Well, if you're like me, you look for deals anywhere you can find them. Swap meets, junkyards, eBay, Craigslist, and the classifieds; they are everywhere. Sometimes identifying those chunks of gold can be difficult. As I have mentioned in earlier columns, mortec.com is a great resource for casting numbers.
Last week, our pal Ken Casey at Burt Chevrolet was telling me a story about a gentleman who had purchased a set of seats from a wrecking yard for his early Chevy. The seats were out of a late-'90s Cadillac that was equipped with seat warmers and full power. The man was looking for the connectors that would plug into the seats so he could easily wire them up. Well, with the extensive option list that the donor Cadillac could have had, including various seat options, Ken wasn't able to help the man with his connectors. They would have had to order in a few different sets, and they are very costly. What would have made the identification of the seats a no-brainer would have been to have the donor car's Vehicle Identification Number (VIN). After '90, all GM cars identified the options within the VIN. It's amazing the amount of info you can get from the VIN at a GM Dealer.
I love wandering through our local Pick-n-Pull, looking for electric cooling fans. Our yard will have deals on cooling fans from time to time, selling them for $10! I found one several months ago for my '80 Malibu Wagon race car. It was from some mid-'90s Cadillac. Did I get the VIN number off the car to identify if it had HD cooling? Of course not! If I need to change the electric motor or fan assembly, I'll be up a creek! If it dies I guess I'll just go to the yard and get another one. However, I will get the VIN next time.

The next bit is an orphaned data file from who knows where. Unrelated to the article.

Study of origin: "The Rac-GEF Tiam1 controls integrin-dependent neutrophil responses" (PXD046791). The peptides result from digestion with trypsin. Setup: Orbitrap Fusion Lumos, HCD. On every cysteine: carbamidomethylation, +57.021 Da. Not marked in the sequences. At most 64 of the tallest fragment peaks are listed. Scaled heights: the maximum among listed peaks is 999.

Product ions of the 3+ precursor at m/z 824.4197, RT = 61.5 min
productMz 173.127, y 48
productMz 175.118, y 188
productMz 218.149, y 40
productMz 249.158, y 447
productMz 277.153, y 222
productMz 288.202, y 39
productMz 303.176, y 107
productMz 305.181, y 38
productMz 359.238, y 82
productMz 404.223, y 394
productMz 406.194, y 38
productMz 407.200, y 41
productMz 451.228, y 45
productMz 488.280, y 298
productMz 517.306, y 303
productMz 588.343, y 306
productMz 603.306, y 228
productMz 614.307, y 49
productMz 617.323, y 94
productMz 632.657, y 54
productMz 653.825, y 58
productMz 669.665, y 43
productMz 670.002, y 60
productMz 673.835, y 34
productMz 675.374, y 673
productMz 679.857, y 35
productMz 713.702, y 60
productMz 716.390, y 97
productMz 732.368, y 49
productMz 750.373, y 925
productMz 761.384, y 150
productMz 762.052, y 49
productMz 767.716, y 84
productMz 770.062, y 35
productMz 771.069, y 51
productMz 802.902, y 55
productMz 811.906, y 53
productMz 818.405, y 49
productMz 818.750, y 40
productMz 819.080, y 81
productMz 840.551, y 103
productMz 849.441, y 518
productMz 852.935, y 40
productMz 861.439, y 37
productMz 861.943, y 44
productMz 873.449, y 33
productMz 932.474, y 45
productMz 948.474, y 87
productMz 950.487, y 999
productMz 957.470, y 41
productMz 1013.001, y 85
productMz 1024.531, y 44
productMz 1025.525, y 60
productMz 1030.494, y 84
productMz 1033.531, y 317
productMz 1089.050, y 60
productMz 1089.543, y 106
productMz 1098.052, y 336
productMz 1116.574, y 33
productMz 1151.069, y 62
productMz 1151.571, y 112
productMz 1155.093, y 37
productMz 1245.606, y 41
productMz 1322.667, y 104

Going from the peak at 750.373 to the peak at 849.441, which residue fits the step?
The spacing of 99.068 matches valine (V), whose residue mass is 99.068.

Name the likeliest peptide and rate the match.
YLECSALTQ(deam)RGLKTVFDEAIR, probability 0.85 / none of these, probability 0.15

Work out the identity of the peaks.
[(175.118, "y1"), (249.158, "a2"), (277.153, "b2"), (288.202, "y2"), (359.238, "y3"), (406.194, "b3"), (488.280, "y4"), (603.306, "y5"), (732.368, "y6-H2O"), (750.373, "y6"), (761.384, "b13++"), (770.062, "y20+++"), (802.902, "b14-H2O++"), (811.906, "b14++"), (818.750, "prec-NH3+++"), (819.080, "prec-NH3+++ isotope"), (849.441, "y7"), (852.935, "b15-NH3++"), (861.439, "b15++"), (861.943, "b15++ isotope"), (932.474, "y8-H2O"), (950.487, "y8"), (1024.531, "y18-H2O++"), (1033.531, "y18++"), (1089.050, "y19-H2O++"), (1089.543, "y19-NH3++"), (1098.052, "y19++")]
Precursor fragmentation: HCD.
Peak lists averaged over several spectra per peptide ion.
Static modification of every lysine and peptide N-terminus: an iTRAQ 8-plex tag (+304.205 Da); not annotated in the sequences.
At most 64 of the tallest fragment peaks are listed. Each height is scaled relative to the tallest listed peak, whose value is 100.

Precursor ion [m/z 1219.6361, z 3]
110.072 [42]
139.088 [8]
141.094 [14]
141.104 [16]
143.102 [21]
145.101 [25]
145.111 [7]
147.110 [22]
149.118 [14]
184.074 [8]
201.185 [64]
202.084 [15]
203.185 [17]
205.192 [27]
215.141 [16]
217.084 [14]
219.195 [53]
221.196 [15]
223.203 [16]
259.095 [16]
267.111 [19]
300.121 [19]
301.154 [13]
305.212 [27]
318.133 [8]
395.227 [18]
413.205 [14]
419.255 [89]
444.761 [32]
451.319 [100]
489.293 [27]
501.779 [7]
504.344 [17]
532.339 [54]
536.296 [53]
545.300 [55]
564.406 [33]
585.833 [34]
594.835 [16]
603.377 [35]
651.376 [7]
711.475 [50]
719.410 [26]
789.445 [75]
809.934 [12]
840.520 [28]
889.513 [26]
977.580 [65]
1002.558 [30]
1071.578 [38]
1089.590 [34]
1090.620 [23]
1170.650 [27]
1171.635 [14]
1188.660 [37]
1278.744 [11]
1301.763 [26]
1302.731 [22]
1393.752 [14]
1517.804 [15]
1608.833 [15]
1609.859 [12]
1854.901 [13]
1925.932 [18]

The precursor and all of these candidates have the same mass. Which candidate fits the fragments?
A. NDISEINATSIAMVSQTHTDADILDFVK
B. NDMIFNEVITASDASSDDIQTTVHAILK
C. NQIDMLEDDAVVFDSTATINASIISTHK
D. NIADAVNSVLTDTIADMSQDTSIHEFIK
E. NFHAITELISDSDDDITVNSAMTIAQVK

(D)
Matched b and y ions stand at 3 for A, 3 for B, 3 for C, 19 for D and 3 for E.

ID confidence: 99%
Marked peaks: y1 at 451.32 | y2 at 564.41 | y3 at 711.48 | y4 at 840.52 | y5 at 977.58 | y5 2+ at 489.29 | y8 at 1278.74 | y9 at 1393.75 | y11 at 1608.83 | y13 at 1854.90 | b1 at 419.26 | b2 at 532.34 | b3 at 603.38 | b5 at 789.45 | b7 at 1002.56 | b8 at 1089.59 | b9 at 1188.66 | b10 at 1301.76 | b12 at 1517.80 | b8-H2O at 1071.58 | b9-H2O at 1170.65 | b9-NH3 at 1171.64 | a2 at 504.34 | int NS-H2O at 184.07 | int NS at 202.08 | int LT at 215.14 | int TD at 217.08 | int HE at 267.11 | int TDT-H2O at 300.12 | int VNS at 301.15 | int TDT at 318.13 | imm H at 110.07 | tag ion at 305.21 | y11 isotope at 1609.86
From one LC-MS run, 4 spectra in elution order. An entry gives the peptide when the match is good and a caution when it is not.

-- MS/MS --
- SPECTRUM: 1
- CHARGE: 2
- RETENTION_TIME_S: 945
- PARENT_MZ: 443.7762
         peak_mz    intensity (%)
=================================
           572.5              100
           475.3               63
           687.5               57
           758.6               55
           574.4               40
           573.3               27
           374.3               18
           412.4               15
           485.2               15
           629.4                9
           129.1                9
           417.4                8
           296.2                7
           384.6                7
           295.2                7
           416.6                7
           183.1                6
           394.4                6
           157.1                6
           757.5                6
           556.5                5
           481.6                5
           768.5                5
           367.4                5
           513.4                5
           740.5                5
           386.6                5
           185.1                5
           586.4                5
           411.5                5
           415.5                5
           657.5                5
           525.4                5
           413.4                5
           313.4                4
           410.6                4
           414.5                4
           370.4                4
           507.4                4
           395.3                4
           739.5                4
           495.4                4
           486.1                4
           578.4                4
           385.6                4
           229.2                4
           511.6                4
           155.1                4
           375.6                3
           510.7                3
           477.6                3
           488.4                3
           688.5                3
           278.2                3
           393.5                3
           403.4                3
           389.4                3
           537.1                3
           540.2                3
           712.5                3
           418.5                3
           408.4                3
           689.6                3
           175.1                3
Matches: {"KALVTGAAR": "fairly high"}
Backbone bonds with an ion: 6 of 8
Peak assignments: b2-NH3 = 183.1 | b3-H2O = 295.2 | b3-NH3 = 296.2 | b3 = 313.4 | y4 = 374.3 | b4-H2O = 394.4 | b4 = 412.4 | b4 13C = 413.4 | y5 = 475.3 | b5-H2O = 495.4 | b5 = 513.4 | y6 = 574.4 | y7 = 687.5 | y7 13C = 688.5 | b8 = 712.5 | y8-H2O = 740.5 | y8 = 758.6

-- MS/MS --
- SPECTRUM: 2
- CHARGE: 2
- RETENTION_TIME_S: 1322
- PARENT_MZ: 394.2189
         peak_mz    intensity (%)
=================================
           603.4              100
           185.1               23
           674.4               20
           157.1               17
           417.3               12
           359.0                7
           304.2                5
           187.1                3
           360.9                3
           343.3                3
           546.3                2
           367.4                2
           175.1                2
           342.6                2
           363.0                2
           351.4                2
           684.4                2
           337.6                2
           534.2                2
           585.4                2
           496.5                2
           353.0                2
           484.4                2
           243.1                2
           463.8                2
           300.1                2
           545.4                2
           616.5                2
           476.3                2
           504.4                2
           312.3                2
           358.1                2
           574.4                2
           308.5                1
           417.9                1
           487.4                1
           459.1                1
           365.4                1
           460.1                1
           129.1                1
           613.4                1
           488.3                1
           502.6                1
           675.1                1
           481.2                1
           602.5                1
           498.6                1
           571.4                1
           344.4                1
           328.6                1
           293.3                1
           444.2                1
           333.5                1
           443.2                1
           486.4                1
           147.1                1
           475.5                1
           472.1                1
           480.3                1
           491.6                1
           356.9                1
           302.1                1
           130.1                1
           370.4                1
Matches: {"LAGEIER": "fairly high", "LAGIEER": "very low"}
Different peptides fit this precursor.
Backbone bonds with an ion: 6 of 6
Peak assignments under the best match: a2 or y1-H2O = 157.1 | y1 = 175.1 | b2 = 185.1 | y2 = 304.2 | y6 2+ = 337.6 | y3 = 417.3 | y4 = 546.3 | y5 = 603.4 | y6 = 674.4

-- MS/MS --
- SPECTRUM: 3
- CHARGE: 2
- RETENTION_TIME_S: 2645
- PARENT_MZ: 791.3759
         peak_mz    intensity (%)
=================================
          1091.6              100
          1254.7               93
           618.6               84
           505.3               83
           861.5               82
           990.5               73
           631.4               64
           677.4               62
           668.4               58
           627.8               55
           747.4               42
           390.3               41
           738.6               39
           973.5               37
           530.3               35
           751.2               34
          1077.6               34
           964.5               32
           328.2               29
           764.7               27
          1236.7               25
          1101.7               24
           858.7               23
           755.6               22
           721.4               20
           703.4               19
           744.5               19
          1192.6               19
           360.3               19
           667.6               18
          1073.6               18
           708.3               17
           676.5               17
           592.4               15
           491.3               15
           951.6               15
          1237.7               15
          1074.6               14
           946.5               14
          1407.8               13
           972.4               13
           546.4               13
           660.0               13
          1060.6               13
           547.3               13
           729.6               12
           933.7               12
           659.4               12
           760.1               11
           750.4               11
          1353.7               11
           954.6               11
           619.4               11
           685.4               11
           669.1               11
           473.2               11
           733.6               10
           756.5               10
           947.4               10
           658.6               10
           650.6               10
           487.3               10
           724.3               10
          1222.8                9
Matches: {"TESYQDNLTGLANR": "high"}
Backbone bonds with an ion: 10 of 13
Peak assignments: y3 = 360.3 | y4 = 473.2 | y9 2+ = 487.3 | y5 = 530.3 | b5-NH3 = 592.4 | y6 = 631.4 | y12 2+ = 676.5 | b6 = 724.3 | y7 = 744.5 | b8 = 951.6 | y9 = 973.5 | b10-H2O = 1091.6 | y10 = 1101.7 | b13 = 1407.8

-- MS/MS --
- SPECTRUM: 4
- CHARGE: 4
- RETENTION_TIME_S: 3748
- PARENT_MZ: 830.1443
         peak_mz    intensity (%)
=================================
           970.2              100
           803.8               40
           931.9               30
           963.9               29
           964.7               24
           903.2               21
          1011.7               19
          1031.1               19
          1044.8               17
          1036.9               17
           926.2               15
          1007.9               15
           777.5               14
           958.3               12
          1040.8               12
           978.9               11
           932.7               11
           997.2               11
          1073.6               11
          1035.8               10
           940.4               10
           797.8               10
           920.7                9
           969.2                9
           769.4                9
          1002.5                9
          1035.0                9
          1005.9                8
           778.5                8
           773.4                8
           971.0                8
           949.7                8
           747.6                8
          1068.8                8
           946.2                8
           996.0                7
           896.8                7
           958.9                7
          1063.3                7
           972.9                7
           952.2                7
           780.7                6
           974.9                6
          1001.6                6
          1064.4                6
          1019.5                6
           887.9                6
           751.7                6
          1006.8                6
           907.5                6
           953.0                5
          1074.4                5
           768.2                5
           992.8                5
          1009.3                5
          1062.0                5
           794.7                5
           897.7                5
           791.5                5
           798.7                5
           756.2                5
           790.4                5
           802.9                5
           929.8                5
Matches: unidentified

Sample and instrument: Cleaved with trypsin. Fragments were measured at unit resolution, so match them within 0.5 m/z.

Ramjet Engine Swap
Q I saw a RamJet crate engine swap into a '92 Camaro RS in one of your sister publications. I would also like to do this swap, as I have a '92 RS with a 305 TBI engine, and I have a 700-R4 trans that I would like to keep. I printed the article, but was wondering if you could direct me as to where I could find more specific information on what is involved with the swap. Especially regarding the speedometer, tachometer, oil pressure, and amps. Also, how would I keep my torque-converter lockup and the air conditioning?Dustin Meger
A The RamJet is a great EFI-equipped crate engine to upgrade your RS Camaro. Yes, many of the factory-equipped gauges and controls will be compromised if you swap out the engine with no regard to the original PCM computer. Our friends at GMCOPO have developed a line of jumper harnesses that will allow the original PCM to control the various vehicle-specific tasks (i.e., TCC apply, fan and A/C control, tach) while the RamJet MEFI 4 computer runs the engine. Since you keep the original PCM live, it will also output the electronic speedo signal. Give Tom Woodside a call at GMCOPO for the proper wiring harness adapter components at 248.275.5828; he will help you have your cake and eat it too!Source: gmcopo.com